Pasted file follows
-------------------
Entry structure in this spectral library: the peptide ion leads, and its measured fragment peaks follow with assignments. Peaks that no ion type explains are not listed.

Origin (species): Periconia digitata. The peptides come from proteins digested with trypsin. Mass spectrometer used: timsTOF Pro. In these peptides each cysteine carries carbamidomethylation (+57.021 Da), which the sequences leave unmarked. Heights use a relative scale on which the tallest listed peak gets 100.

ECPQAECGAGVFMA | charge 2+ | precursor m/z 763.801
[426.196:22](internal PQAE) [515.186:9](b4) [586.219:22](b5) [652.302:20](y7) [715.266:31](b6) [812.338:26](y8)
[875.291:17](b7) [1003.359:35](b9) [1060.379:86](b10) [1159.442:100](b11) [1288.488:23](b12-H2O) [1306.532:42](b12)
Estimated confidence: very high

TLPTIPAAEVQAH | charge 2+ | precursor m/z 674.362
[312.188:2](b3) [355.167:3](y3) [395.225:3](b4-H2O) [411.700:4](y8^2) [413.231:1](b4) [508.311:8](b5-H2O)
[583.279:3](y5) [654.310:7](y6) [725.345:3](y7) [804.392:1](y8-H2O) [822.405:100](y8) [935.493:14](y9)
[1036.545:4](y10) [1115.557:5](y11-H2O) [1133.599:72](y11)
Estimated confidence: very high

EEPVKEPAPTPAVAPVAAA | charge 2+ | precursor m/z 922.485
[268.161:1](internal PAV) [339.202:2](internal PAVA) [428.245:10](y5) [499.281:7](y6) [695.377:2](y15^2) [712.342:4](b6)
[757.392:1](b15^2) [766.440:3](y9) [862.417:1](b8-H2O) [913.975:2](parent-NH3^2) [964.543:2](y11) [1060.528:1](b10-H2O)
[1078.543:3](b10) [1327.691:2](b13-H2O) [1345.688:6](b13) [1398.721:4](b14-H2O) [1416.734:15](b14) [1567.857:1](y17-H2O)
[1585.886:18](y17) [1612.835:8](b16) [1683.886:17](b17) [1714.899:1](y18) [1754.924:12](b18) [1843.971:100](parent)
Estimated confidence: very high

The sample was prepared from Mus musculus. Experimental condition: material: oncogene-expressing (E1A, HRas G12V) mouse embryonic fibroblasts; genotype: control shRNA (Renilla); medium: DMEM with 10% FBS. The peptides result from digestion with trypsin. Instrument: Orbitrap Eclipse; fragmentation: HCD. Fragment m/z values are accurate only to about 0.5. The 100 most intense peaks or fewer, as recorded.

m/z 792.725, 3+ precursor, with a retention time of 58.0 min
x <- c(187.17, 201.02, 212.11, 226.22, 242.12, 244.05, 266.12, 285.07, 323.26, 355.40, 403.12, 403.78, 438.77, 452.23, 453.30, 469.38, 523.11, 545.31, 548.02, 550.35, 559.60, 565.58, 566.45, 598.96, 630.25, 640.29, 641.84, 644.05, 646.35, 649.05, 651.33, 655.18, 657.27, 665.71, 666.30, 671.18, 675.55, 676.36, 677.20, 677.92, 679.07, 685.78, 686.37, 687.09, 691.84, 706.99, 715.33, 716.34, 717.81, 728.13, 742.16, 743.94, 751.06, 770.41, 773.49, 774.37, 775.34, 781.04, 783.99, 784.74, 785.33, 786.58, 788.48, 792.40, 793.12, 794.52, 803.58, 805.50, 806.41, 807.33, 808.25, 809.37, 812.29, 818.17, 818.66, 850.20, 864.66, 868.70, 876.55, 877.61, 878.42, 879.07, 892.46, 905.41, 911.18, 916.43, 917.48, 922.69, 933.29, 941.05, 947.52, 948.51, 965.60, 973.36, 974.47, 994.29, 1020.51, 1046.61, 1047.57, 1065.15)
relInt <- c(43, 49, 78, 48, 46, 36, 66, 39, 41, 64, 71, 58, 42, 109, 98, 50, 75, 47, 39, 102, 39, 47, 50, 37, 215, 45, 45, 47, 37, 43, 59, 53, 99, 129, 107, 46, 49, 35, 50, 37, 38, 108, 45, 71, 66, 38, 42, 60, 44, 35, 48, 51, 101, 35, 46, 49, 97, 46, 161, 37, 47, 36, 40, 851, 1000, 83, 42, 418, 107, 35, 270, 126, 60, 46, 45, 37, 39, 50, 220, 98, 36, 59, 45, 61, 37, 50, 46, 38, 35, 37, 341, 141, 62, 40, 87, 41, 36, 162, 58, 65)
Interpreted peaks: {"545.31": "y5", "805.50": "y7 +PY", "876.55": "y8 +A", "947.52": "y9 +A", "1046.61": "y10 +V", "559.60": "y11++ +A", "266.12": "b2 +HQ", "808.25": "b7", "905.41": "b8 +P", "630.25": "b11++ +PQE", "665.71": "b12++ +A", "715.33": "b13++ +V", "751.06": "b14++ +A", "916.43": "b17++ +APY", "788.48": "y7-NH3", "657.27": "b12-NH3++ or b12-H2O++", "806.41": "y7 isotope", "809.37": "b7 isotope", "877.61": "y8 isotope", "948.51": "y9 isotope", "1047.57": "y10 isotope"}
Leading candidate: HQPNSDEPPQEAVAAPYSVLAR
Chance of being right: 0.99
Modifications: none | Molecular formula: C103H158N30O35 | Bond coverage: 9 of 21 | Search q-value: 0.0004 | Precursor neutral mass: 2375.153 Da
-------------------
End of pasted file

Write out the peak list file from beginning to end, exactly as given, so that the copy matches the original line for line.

Entry structure in this spectral library: the peptide ion leads, and its measured fragment peaks follow with assignments. Peaks that no ion type explains are not listed.

Origin (species): Periconia digitata. The peptides come from proteins digested with trypsin. Mass spectrometer used: timsTOF Pro. In these peptides each cysteine carries carbamidomethylation (+57.021 Da), which the sequences leave unmarked. Heights use a relative scale on which the tallest listed peak gets 100.

ECPQAECGAGVFMA | charge 2+ | precursor m/z 763.801
[426.196:22](internal PQAE) [515.186:9](b4) [586.219:22](b5) [652.302:20](y7) [715.266:31](b6) [812.338:26](y8)
[875.291:17](b7) [1003.359:35](b9) [1060.379:86](b10) [1159.442:100](b11) [1288.488:23](b12-H2O) [1306.532:42](b12)
Estimated confidence: very high

TLPTIPAAEVQAH | charge 2+ | precursor m/z 674.362
[312.188:2](b3) [355.167:3](y3) [395.225:3](b4-H2O) [411.700:4](y8^2) [413.231:1](b4) [508.311:8](b5-H2O)
[583.279:3](y5) [654.310:7](y6) [725.345:3](y7) [804.392:1](y8-H2O) [822.405:100](y8) [935.493:14](y9)
[1036.545:4](y10) [1115.557:5](y11-H2O) [1133.599:72](y11)
Estimated confidence: very high

EEPVKEPAPTPAVAPVAAA | charge 2+ | precursor m/z 922.485
[268.161:1](internal PAV) [339.202:2](internal PAVA) [428.245:10](y5) [499.281:7](y6) [695.377:2](y15^2) [712.342:4](b6)
[757.392:1](b15^2) [766.440:3](y9) [862.417:1](b8-H2O) [913.975:2](parent-NH3^2) [964.543:2](y11) [1060.528:1](b10-H2O)
[1078.543:3](b10) [1327.691:2](b13-H2O) [1345.688:6](b13) [1398.721:4](b14-H2O) [1416.734:15](b14) [1567.857:1](y17-H2O)
[1585.886:18](y17) [1612.835:8](b16) [1683.886:17](b17) [1714.899:1](y18) [1754.924:12](b18) [1843.971:100](parent)
Estimated confidence: very high

The sample was prepared from Mus musculus. Experimental condition: material: oncogene-expressing (E1A, HRas G12V) mouse embryonic fibroblasts; genotype: control shRNA (Renilla); medium: DMEM with 10% FBS. The peptides result from digestion with trypsin. Instrument: Orbitrap Eclipse; fragmentation: HCD. Fragment m/z values are accurate only to about 0.5. The 100 most intense peaks or fewer, as recorded.

m/z 792.725, 3+ precursor, with a retention time of 58.0 min
x <- c(187.17, 201.02, 212.11, 226.22, 242.12, 244.05, 266.12, 285.07, 323.26, 355.40, 403.12, 403.78, 438.77, 452.23, 453.30, 469.38, 523.11, 545.31, 548.02, 550.35, 559.60, 565.58, 566.45, 598.96, 630.25, 640.29, 641.84, 644.05, 646.35, 649.05, 651.33, 655.18, 657.27, 665.71, 666.30, 671.18, 675.55, 676.36, 677.20, 677.92, 679.07, 685.78, 686.37, 687.09, 691.84, 706.99, 715.33, 716.34, 717.81, 728.13, 742.16, 743.94, 751.06, 770.41, 773.49, 774.37, 775.34, 781.04, 783.99, 784.74, 785.33, 786.58, 788.48, 792.40, 793.12, 794.52, 803.58, 805.50, 806.41, 807.33, 808.25, 809.37, 812.29, 818.17, 818.66, 850.20, 864.66, 868.70, 876.55, 877.61, 878.42, 879.07, 892.46, 905.41, 911.18, 916.43, 917.48, 922.69, 933.29, 941.05, 947.52, 948.51, 965.60, 973.36, 974.47, 994.29, 1020.51, 1046.61, 1047.57, 1065.15)
relInt <- c(43, 49, 78, 48, 46, 36, 66, 39, 41, 64, 71, 58, 42, 109, 98, 50, 75, 47, 39, 102, 39, 47, 50, 37, 215, 45, 45, 47, 37, 43, 59, 53, 99, 129, 107, 46, 49, 35, 50, 37, 38, 108, 45, 71, 66, 38, 42, 60, 44, 35, 48, 51, 101, 35, 46, 49, 97, 46, 161, 37, 47, 36, 40, 851, 1000, 83, 42, 418, 107, 35, 270, 126, 60, 46, 45, 37, 39, 50, 220, 98, 36, 59, 45, 61, 37, 50, 46, 38, 35, 37, 341, 141, 62, 40, 87, 41, 36, 162, 58, 65)
Interpreted peaks: {"545.31": "y5", "805.50": "y7 +PY", "876.55": "y8 +A", "947.52": "y9 +A", "1046.61": "y10 +V", "559.60": "y11++ +A", "266.12": "b2 +HQ", "808.25": "b7", "905.41": "b8 +P", "630.25": "b11++ +PQE", "665.71": "b12++ +A", "715.33": "b13++ +V", "751.06": "b14++ +A", "916.43": "b17++ +APY", "788.48": "y7-NH3", "657.27": "b12-NH3++ or b12-H2O++", "806.41": "y7 isotope", "809.37": "b7 isotope", "877.61": "y8 isotope", "948.51": "y9 isotope", "1047.57": "y10 isotope"}
Leading candidate: HQPNSDEPPQEAVAAPYSVLAR
Chance of being right: 0.99
Modifications: none | Molecular formula: C103H158N30O35 | Bond coverage: 9 of 21 | Search q-value: 0.0004 | Precursor neutral mass: 2375.153 Da